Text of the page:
Astronomers capture first-ever image of planet birth

Researchers captured the first image of a newborn plant in formation.
By Tyler MacDonald | Jul 03, 2018
For the first time ever, scientists have captured the act of planet formationusing the European Southern Observatory's Very Large Telescope in Chile and its planet-hunting instrument SPHERE.

The team created an image of the planet PDS 70b, which is located within the disk of dust and gas surrounding PDS 70, a young dwarf star.

"These discs around young stars are the birthplaces of planets, but so far only a handful of observations have detected hints of baby planets in them," said Miriam Keppler of the Max Planck Institute for Astronomy, who led one of the research teams. "The problem is that until now, most of these planet candidates could just have been features in the disc."

"Keppler's results give us a new window onto the complex and poorly-understood early stages of planetary evolution," saidAndr Mller, who led the other research team. "We needed to observe a planet in a young star's disc to really understand the processes behind planet formation."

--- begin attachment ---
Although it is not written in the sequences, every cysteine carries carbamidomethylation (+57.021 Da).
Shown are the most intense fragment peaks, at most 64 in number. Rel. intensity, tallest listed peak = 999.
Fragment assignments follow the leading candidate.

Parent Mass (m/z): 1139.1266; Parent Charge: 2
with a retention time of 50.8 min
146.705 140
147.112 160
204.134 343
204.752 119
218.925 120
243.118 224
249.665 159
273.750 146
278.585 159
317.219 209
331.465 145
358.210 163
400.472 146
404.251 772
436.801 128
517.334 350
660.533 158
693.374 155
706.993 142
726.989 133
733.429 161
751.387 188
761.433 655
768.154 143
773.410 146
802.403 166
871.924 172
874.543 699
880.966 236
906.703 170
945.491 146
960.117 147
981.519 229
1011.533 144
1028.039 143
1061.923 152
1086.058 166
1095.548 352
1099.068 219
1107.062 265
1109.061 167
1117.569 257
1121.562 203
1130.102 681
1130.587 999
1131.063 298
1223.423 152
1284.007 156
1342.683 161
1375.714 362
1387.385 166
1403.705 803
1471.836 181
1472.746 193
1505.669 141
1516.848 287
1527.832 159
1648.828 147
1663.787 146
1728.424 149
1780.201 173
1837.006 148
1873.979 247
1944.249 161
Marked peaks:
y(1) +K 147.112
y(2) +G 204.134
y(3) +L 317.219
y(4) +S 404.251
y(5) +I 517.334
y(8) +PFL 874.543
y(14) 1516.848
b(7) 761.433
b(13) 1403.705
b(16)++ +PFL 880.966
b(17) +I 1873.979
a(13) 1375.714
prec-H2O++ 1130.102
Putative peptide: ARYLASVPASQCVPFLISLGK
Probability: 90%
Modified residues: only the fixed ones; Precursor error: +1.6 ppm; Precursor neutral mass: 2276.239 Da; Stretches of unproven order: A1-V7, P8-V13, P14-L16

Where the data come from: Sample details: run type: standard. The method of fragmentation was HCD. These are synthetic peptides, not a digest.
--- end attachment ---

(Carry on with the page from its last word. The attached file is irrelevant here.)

In the future, scientists will be able to use the same direct imaging technique to test models of planetary formation.

"After more than a decade of enormous efforts to build this high-tech machine, now SPHERE enables us to reap the harvest with the discovery of baby planets!" said Thomas Henning, leader of both teams.

The findings were published across two papers in Astronomy & Astrophysics.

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